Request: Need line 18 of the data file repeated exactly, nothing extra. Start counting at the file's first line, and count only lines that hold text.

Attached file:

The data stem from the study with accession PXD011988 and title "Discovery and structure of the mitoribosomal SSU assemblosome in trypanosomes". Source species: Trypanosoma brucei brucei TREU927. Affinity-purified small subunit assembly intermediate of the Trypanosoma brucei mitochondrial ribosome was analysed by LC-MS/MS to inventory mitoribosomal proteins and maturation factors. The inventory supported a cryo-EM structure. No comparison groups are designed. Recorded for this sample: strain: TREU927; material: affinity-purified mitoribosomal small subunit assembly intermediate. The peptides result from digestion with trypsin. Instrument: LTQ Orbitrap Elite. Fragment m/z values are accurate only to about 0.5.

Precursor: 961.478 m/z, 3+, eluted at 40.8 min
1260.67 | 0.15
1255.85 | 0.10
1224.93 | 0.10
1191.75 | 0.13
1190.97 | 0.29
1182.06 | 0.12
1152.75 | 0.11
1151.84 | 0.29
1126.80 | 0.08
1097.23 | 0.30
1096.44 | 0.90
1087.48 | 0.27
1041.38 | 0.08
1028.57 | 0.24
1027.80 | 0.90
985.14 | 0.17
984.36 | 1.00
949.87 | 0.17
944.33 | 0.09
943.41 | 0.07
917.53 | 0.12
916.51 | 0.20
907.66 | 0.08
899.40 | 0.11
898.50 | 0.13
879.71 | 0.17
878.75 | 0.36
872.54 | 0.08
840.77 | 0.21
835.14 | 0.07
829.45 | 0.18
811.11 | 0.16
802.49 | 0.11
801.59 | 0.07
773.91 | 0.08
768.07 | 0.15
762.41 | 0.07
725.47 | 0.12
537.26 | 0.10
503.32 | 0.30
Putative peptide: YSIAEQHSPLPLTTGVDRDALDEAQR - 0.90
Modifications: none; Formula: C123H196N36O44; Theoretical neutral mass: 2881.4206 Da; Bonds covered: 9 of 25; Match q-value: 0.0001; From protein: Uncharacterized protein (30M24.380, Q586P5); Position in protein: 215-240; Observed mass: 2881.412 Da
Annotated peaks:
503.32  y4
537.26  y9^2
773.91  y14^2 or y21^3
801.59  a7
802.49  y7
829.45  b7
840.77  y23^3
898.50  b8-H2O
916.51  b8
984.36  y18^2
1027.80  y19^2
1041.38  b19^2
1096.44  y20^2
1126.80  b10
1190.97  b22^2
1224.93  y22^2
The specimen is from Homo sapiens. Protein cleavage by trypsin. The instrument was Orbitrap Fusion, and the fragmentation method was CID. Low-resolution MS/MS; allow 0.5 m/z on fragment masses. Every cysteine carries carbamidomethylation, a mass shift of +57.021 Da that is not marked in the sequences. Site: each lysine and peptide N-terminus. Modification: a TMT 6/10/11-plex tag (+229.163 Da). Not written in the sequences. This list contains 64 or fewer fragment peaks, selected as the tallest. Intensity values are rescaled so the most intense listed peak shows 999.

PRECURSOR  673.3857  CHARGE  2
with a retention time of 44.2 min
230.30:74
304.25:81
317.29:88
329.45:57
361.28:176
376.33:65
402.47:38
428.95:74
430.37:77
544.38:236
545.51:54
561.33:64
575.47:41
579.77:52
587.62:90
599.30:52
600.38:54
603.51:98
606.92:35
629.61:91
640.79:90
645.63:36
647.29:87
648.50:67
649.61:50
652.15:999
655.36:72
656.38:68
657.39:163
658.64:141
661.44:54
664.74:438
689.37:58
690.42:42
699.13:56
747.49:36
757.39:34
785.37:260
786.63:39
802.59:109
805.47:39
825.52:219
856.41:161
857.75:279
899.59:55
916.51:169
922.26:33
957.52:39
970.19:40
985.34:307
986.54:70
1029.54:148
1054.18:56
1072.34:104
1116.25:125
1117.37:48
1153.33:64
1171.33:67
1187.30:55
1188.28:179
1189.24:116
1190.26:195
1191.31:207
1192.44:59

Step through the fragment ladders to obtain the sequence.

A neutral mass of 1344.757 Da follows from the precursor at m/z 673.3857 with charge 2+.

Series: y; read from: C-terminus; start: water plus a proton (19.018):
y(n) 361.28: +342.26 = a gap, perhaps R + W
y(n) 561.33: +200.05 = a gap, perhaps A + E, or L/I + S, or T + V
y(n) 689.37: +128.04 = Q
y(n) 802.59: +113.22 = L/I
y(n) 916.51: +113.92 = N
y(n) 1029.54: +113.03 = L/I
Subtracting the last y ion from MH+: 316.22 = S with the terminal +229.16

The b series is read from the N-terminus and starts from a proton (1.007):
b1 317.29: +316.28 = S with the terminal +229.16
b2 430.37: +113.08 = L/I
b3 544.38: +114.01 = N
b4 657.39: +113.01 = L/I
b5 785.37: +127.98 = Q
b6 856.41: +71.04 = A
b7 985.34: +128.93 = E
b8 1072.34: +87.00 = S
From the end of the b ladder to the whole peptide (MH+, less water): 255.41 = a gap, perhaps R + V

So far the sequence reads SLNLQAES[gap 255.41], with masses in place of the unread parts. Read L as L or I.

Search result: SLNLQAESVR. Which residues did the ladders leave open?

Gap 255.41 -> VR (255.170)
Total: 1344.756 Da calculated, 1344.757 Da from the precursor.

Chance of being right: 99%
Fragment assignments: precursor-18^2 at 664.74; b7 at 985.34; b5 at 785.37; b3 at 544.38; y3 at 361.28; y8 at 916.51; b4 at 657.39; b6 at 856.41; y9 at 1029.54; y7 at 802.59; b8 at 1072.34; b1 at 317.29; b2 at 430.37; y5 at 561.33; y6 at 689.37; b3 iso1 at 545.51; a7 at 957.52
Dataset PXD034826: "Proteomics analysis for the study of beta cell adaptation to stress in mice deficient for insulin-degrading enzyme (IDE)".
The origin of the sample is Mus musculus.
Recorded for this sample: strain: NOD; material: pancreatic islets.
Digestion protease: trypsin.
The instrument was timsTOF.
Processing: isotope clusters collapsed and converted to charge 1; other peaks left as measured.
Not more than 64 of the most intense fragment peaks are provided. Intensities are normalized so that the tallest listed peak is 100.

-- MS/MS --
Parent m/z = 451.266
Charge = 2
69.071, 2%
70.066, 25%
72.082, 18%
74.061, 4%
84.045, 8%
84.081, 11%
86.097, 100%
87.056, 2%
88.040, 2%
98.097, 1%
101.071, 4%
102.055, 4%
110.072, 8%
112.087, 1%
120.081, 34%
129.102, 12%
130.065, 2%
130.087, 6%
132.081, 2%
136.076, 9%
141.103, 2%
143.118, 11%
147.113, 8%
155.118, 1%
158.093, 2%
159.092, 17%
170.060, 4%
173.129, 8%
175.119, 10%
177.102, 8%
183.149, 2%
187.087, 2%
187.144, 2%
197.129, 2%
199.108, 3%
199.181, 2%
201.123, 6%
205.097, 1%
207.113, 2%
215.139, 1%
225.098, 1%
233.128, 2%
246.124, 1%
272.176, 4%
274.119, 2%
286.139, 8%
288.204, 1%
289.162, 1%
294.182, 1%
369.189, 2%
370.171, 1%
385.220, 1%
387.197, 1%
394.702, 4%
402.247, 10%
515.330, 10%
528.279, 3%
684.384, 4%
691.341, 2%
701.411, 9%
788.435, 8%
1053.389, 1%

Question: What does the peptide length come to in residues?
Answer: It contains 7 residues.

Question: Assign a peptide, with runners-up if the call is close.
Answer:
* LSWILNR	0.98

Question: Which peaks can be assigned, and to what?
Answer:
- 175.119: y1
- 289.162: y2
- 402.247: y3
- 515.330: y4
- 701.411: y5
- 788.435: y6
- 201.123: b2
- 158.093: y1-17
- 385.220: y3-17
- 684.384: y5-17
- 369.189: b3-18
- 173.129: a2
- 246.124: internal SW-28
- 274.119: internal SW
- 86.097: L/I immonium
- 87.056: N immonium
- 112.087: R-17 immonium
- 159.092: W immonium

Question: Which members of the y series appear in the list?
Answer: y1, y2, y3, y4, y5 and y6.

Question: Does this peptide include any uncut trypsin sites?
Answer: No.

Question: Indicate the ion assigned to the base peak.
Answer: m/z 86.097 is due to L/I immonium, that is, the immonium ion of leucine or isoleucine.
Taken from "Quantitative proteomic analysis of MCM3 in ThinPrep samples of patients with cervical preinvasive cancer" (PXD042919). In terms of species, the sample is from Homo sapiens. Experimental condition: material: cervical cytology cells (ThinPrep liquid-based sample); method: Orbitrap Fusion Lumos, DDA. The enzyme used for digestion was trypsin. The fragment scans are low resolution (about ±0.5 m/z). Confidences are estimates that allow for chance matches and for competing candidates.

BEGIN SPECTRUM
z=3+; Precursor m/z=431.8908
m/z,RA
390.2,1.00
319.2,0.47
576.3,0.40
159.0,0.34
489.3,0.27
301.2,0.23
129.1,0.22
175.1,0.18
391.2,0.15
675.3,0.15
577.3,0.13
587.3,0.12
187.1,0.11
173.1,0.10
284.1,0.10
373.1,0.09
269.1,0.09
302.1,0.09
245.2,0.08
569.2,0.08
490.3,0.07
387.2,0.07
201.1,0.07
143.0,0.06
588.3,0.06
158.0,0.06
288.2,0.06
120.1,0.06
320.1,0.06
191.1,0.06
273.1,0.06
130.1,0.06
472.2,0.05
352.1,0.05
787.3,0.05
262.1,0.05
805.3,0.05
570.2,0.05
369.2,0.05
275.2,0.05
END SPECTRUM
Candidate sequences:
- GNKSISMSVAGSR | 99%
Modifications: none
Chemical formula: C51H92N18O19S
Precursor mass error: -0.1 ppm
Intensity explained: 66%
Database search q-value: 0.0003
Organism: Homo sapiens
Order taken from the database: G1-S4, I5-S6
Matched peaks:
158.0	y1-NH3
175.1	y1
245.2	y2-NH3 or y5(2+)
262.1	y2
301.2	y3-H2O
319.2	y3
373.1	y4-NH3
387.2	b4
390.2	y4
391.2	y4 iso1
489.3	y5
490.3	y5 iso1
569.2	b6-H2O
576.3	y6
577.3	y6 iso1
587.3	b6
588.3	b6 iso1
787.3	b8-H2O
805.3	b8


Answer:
985.14 | 0.17